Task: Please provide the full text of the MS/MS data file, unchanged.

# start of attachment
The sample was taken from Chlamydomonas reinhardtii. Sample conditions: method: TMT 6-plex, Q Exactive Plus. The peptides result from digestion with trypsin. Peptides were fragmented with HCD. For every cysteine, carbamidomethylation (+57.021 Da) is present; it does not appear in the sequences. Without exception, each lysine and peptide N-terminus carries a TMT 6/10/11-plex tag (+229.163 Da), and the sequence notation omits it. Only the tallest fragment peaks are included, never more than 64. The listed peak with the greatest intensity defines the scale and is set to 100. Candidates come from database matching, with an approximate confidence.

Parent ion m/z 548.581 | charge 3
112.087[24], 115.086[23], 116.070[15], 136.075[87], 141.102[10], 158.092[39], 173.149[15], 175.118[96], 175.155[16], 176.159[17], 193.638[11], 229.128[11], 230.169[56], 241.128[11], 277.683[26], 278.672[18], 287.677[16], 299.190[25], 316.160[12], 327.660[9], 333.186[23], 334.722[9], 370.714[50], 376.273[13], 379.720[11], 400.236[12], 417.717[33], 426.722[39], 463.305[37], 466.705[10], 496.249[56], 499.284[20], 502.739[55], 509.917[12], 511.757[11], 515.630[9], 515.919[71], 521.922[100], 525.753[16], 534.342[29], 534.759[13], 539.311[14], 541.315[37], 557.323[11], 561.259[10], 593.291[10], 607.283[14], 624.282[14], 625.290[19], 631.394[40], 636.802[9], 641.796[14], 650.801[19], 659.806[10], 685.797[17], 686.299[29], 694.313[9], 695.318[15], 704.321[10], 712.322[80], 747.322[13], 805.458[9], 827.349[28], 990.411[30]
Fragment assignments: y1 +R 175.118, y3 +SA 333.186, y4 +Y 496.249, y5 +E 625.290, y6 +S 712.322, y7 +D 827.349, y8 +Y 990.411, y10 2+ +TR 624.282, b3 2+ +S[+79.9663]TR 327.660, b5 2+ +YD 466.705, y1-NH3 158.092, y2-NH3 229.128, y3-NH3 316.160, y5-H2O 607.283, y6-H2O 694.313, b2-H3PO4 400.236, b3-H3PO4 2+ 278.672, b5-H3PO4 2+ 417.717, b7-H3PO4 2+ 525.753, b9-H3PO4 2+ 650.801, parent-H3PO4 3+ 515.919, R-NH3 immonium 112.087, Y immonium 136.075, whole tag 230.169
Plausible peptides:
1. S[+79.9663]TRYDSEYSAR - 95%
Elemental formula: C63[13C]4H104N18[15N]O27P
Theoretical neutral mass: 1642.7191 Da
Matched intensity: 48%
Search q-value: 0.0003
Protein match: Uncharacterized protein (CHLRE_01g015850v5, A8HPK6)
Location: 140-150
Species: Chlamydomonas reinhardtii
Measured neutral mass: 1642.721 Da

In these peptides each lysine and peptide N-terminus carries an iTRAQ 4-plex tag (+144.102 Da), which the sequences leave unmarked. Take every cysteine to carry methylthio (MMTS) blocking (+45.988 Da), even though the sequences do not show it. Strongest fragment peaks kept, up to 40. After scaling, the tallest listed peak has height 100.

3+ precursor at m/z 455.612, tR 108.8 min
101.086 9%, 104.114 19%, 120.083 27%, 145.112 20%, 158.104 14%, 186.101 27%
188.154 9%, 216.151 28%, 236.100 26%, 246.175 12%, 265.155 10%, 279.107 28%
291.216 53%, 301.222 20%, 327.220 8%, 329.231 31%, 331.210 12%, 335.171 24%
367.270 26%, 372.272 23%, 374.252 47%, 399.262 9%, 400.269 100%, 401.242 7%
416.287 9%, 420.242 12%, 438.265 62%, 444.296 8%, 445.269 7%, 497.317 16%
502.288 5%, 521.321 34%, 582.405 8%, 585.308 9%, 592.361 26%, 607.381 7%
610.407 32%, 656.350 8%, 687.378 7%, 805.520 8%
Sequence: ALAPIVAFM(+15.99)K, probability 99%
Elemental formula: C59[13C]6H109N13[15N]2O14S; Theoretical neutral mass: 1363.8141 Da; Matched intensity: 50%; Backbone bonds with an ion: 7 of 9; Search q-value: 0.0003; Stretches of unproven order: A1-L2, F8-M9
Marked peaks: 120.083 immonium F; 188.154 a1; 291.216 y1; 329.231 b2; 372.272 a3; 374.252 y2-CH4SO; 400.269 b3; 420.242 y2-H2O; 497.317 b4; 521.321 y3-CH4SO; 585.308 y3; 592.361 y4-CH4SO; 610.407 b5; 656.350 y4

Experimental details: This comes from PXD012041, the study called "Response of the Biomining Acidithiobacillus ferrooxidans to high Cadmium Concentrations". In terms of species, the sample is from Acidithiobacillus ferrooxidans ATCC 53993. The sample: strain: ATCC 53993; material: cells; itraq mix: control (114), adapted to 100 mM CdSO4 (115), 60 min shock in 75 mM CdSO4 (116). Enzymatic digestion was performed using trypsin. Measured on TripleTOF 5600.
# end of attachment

The sample was taken from Chlamydomonas reinhardtii. Sample conditions: method: TMT 6-plex, Q Exactive Plus. The peptides result from digestion with trypsin. Peptides were fragmented with HCD. For every cysteine, carbamidomethylation (+57.021 Da) is present; it does not appear in the sequences. Without exception, each lysine and peptide N-terminus carries a TMT 6/10/11-plex tag (+229.163 Da), and the sequence notation omits it. Only the tallest fragment peaks are included, never more than 64. The listed peak with the greatest intensity defines the scale and is set to 100. Candidates come from database matching, with an approximate confidence.

Parent ion m/z 548.581 | charge 3
112.087[24], 115.086[23], 116.070[15], 136.075[87], 141.102[10], 158.092[39], 173.149[15], 175.118[96], 175.155[16], 176.159[17], 193.638[11], 229.128[11], 230.169[56], 241.128[11], 277.683[26], 278.672[18], 287.677[16], 299.190[25], 316.160[12], 327.660[9], 333.186[23], 334.722[9], 370.714[50], 376.273[13], 379.720[11], 400.236[12], 417.717[33], 426.722[39], 463.305[37], 466.705[10], 496.249[56], 499.284[20], 502.739[55], 509.917[12], 511.757[11], 515.630[9], 515.919[71], 521.922[100], 525.753[16], 534.342[29], 534.759[13], 539.311[14], 541.315[37], 557.323[11], 561.259[10], 593.291[10], 607.283[14], 624.282[14], 625.290[19], 631.394[40], 636.802[9], 641.796[14], 650.801[19], 659.806[10], 685.797[17], 686.299[29], 694.313[9], 695.318[15], 704.321[10], 712.322[80], 747.322[13], 805.458[9], 827.349[28], 990.411[30]
Fragment assignments: y1 +R 175.118, y3 +SA 333.186, y4 +Y 496.249, y5 +E 625.290, y6 +S 712.322, y7 +D 827.349, y8 +Y 990.411, y10 2+ +TR 624.282, b3 2+ +S[+79.9663]TR 327.660, b5 2+ +YD 466.705, y1-NH3 158.092, y2-NH3 229.128, y3-NH3 316.160, y5-H2O 607.283, y6-H2O 694.313, b2-H3PO4 400.236, b3-H3PO4 2+ 278.672, b5-H3PO4 2+ 417.717, b7-H3PO4 2+ 525.753, b9-H3PO4 2+ 650.801, parent-H3PO4 3+ 515.919, R-NH3 immonium 112.087, Y immonium 136.075, whole tag 230.169
Plausible peptides:
1. S[+79.9663]TRYDSEYSAR - 95%
Elemental formula: C63[13C]4H104N18[15N]O27P
Theoretical neutral mass: 1642.7191 Da
Matched intensity: 48%
Search q-value: 0.0003
Protein match: Uncharacterized protein (CHLRE_01g015850v5, A8HPK6)
Location: 140-150
Species: Chlamydomonas reinhardtii
Measured neutral mass: 1642.721 Da

In these peptides each lysine and peptide N-terminus carries an iTRAQ 4-plex tag (+144.102 Da), which the sequences leave unmarked. Take every cysteine to carry methylthio (MMTS) blocking (+45.988 Da), even though the sequences do not show it. Strongest fragment peaks kept, up to 40. After scaling, the tallest listed peak has height 100.

3+ precursor at m/z 455.612, tR 108.8 min
101.086 9%, 104.114 19%, 120.083 27%, 145.112 20%, 158.104 14%, 186.101 27%
188.154 9%, 216.151 28%, 236.100 26%, 246.175 12%, 265.155 10%, 279.107 28%
291.216 53%, 301.222 20%, 327.220 8%, 329.231 31%, 331.210 12%, 335.171 24%
367.270 26%, 372.272 23%, 374.252 47%, 399.262 9%, 400.269 100%, 401.242 7%
416.287 9%, 420.242 12%, 438.265 62%, 444.296 8%, 445.269 7%, 497.317 16%
502.288 5%, 521.321 34%, 582.405 8%, 585.308 9%, 592.361 26%, 607.381 7%
610.407 32%, 656.350 8%, 687.378 7%, 805.520 8%
Sequence: ALAPIVAFM(+15.99)K, probability 99%
Elemental formula: C59[13C]6H109N13[15N]2O14S; Theoretical neutral mass: 1363.8141 Da; Matched intensity: 50%; Backbone bonds with an ion: 7 of 9; Search q-value: 0.0003; Stretches of unproven order: A1-L2, F8-M9
Marked peaks: 120.083 immonium F; 188.154 a1; 291.216 y1; 329.231 b2; 372.272 a3; 374.252 y2-CH4SO; 400.269 b3; 420.242 y2-H2O; 497.317 b4; 521.321 y3-CH4SO; 585.308 y3; 592.361 y4-CH4SO; 610.407 b5; 656.350 y4

Experimental details: This comes from PXD012041, the study called "Response of the Biomining Acidithiobacillus ferrooxidans to high Cadmium Concentrations". In terms of species, the sample is from Acidithiobacillus ferrooxidans ATCC 53993. The sample: strain: ATCC 53993; material: cells; itraq mix: control (114), adapted to 100 mM CdSO4 (115), 60 min shock in 75 mM CdSO4 (116). Enzymatic digestion was performed using trypsin. Measured on TripleTOF 5600.